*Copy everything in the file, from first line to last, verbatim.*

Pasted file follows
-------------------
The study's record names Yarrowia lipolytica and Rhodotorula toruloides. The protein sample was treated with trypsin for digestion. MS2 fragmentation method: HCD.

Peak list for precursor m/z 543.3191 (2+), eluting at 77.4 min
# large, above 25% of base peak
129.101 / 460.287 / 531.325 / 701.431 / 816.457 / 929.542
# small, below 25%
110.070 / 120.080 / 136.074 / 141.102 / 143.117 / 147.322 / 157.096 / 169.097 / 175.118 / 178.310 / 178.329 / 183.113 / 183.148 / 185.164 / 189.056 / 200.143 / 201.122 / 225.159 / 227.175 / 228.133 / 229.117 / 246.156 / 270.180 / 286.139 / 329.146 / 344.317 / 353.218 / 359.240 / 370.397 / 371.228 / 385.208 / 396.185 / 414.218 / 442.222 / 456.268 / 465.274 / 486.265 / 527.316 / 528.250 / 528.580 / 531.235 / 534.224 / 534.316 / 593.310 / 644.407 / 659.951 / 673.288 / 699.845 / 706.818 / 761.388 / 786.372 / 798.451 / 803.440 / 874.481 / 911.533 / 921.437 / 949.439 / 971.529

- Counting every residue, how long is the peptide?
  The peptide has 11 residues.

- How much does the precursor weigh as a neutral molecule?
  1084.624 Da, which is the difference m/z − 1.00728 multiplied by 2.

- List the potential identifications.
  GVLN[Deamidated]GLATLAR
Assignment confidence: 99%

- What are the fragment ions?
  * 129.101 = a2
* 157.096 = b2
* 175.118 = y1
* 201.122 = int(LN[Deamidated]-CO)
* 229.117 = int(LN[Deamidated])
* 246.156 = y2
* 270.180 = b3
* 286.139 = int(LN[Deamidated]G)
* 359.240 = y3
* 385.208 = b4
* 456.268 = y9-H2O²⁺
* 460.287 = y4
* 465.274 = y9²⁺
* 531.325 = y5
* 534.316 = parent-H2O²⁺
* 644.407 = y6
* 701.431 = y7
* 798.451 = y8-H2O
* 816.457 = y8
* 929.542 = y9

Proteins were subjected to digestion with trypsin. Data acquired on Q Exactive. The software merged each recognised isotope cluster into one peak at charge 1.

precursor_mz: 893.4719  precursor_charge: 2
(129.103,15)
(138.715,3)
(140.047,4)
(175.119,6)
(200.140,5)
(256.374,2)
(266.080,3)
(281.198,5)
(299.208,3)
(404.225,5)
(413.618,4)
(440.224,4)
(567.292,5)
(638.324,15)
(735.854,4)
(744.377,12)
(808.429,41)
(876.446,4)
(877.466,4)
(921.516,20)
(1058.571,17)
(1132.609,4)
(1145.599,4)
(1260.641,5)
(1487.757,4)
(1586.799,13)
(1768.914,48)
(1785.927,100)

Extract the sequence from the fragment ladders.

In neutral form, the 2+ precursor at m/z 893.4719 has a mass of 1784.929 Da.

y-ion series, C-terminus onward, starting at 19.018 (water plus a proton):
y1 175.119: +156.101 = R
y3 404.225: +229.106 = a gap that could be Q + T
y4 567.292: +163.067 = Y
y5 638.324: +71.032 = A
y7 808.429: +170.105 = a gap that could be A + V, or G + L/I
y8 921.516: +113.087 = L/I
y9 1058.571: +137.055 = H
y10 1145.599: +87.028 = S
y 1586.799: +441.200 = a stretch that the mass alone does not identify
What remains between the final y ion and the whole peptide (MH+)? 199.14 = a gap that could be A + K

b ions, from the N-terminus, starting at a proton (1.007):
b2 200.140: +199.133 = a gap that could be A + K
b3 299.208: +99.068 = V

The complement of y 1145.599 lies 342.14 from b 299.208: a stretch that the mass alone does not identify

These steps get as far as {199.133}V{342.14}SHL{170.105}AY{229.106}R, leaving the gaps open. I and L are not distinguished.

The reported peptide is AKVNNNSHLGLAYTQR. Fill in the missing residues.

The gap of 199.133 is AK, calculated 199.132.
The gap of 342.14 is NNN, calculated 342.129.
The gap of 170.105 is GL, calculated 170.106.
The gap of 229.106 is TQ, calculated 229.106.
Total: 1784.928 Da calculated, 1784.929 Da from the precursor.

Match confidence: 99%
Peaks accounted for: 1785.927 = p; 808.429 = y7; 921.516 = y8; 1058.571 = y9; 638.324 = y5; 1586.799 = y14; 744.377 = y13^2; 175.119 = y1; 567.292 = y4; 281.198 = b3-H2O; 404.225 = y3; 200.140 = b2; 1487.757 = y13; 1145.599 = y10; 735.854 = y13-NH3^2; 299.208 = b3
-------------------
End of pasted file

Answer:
The study's record names Yarrowia lipolytica and Rhodotorula toruloides. The protein sample was treated with trypsin for digestion. MS2 fragmentation method: HCD.

Peak list for precursor m/z 543.3191 (2+), eluting at 77.4 min
# large, above 25% of base peak
129.101 / 460.287 / 531.325 / 701.431 / 816.457 / 929.542
# small, below 25%
110.070 / 120.080 / 136.074 / 141.102 / 143.117 / 147.322 / 157.096 / 169.097 / 175.118 / 178.310 / 178.329 / 183.113 / 183.148 / 185.164 / 189.056 / 200.143 / 201.122 / 225.159 / 227.175 / 228.133 / 229.117 / 246.156 / 270.180 / 286.139 / 329.146 / 344.317 / 353.218 / 359.240 / 370.397 / 371.228 / 385.208 / 396.185 / 414.218 / 442.222 / 456.268 / 465.274 / 486.265 / 527.316 / 528.250 / 528.580 / 531.235 / 534.224 / 534.316 / 593.310 / 644.407 / 659.951 / 673.288 / 699.845 / 706.818 / 761.388 / 786.372 / 798.451 / 803.440 / 874.481 / 911.533 / 921.437 / 949.439 / 971.529

- Counting every residue, how long is the peptide?
  The peptide has 11 residues.

- How much does the precursor weigh as a neutral molecule?
  1084.624 Da, which is the difference m/z − 1.00728 multiplied by 2.

- List the potential identifications.
  GVLN[Deamidated]GLATLAR
Assignment confidence: 99%

- What are the fragment ions?
  * 129.101 = a2
* 157.096 = b2
* 175.118 = y1
* 201.122 = int(LN[Deamidated]-CO)
* 229.117 = int(LN[Deamidated])
* 246.156 = y2
* 270.180 = b3
* 286.139 = int(LN[Deamidated]G)
* 359.240 = y3
* 385.208 = b4
* 456.268 = y9-H2O²⁺
* 460.287 = y4
* 465.274 = y9²⁺
* 531.325 = y5
* 534.316 = parent-H2O²⁺
* 644.407 = y6
* 701.431 = y7
* 798.451 = y8-H2O
* 816.457 = y8
* 929.542 = y9

Proteins were subjected to digestion with trypsin. Data acquired on Q Exactive. The software merged each recognised isotope cluster into one peak at charge 1.

precursor_mz: 893.4719  precursor_charge: 2
(129.103,15)
(138.715,3)
(140.047,4)
(175.119,6)
(200.140,5)
(256.374,2)
(266.080,3)
(281.198,5)
(299.208,3)
(404.225,5)
(413.618,4)
(440.224,4)
(567.292,5)
(638.324,15)
(735.854,4)
(744.377,12)
(808.429,41)
(876.446,4)
(877.466,4)
(921.516,20)
(1058.571,17)
(1132.609,4)
(1145.599,4)
(1260.641,5)
(1487.757,4)
(1586.799,13)
(1768.914,48)
(1785.927,100)

Extract the sequence from the fragment ladders.

In neutral form, the 2+ precursor at m/z 893.4719 has a mass of 1784.929 Da.

y-ion series, C-terminus onward, starting at 19.018 (water plus a proton):
y1 175.119: +156.101 = R
y3 404.225: +229.106 = a gap that could be Q + T
y4 567.292: +163.067 = Y
y5 638.324: +71.032 = A
y7 808.429: +170.105 = a gap that could be A + V, or G + L/I
y8 921.516: +113.087 = L/I
y9 1058.571: +137.055 = H
y10 1145.599: +87.028 = S
y 1586.799: +441.200 = a stretch that the mass alone does not identify
What remains between the final y ion and the whole peptide (MH+)? 199.14 = a gap that could be A + K

b ions, from the N-terminus, starting at a proton (1.007):
b2 200.140: +199.133 = a gap that could be A + K
b3 299.208: +99.068 = V

The complement of y 1145.599 lies 342.14 from b 299.208: a stretch that the mass alone does not identify

These steps get as far as {199.133}V{342.14}SHL{170.105}AY{229.106}R, leaving the gaps open. I and L are not distinguished.

The reported peptide is AKVNNNSHLGLAYTQR. Fill in the missing residues.

The gap of 199.133 is AK, calculated 199.132.
The gap of 342.14 is NNN, calculated 342.129.
The gap of 170.105 is GL, calculated 170.106.
The gap of 229.106 is TQ, calculated 229.106.
Total: 1784.928 Da calculated, 1784.929 Da from the precursor.

Match confidence: 99%
Peaks accounted for: 1785.927 = p; 808.429 = y7; 921.516 = y8; 1058.571 = y9; 638.324 = y5; 1586.799 = y14; 744.377 = y13^2; 175.119 = y1; 567.292 = y4; 281.198 = b3-H2O; 404.225 = y3; 200.140 = b2; 1487.757 = y13; 1145.599 = y10; 735.854 = y13-NH3^2; 299.208 = b3